A subwoofer is essentially a speaker that is designed to play the lowest bass frequencies replicated by your stereo system. Regular speakers reproduce a wide frequency range but often lack the deepest bass frequencies. A subwoofer uses a larger woofer as well as a built-in amplifier that powers the signal to provide deeper, cleaner bass. Most subwoofers are powered, meaning they require their own individual power supply from an electrical outlet to power a built-in amplifier. Passive subwoofers do not require their own dedicated power supply and use power from the receiver's amplifier.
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Receiver to Subwoofer
Subwoofers are connected to an audio receiver or preamplifier. The receiver sends low frequency (usually 20 Hz to 100 Hz) signals, refered to on soundtracks as low frequency effects (LFE), via electrical current to the subwoofer. The subwoofer amplifies the current and converts it to sound through the use of a magnetic coil that causes vibration of the driver's cone. This vibration results in low frequency sound waves being sent out through the air.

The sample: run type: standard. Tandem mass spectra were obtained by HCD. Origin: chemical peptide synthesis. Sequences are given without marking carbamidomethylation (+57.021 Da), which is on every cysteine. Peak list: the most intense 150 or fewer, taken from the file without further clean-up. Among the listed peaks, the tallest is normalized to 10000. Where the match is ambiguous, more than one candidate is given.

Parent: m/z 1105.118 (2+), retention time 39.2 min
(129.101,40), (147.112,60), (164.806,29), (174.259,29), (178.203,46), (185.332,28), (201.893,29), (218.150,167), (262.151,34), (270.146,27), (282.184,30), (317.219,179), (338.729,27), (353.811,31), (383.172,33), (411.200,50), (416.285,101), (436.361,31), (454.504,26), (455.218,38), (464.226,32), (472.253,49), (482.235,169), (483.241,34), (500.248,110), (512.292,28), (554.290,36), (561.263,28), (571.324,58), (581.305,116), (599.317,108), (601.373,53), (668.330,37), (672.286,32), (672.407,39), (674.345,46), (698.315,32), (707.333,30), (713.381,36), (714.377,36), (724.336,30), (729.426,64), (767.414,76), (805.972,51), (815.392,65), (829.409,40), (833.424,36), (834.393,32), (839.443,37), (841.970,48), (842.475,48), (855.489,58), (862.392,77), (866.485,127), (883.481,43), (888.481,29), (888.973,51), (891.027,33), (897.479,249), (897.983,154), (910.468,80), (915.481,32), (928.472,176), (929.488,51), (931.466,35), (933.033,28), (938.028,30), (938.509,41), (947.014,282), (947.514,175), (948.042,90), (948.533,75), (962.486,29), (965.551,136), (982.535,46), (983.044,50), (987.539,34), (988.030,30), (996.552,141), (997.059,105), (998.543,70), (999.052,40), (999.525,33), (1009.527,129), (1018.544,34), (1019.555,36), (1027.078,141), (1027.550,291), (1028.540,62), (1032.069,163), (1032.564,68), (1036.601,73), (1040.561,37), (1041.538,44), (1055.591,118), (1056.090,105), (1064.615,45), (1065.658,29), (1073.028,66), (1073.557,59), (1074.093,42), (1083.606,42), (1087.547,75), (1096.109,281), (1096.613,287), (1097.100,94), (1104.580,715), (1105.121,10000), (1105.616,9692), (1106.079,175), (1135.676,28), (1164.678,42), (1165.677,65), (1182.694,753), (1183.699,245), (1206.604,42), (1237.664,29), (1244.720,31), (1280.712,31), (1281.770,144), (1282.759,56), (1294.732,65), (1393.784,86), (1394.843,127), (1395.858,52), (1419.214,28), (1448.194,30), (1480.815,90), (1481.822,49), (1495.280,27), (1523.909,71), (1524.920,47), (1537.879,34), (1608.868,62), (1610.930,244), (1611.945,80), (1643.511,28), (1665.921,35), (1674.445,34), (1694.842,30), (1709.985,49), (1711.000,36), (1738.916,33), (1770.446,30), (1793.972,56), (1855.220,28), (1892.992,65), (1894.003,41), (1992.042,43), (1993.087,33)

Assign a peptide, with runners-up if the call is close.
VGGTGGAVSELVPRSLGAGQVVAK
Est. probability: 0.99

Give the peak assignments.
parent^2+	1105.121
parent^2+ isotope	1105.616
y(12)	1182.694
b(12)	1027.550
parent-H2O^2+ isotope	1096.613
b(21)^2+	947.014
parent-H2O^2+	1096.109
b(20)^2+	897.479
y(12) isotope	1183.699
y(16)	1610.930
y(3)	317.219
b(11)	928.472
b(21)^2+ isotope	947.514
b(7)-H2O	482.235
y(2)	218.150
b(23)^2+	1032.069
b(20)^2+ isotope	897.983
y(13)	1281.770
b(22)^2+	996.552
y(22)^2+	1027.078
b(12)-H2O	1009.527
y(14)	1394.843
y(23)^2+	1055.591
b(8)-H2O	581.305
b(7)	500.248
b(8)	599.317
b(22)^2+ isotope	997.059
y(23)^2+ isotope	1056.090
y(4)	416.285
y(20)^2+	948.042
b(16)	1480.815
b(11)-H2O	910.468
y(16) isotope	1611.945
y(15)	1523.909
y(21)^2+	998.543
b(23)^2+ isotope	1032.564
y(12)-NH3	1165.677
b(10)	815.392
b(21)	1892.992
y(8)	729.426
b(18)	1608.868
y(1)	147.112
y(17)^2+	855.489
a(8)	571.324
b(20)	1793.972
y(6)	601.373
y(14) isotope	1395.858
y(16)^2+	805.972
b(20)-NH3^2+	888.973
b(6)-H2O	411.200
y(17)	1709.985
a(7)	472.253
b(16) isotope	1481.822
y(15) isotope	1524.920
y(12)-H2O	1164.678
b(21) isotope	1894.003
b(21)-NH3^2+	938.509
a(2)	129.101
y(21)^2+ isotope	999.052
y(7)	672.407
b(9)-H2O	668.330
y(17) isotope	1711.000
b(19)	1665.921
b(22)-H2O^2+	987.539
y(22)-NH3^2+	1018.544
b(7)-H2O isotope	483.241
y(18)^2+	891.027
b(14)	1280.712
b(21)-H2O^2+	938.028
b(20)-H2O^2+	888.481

Low frequency signals are not directional the way higher frequencies are. This means that the listener has more flexibility in the placement of the subwoofer, unlike the left and right speakers which are very sensitive to placement and generally need to be directed at the listening position. A subwoofer can be moved around based upon the layout of the room. Experimentation with different positioning can also help to ascertain the best location for sound quality.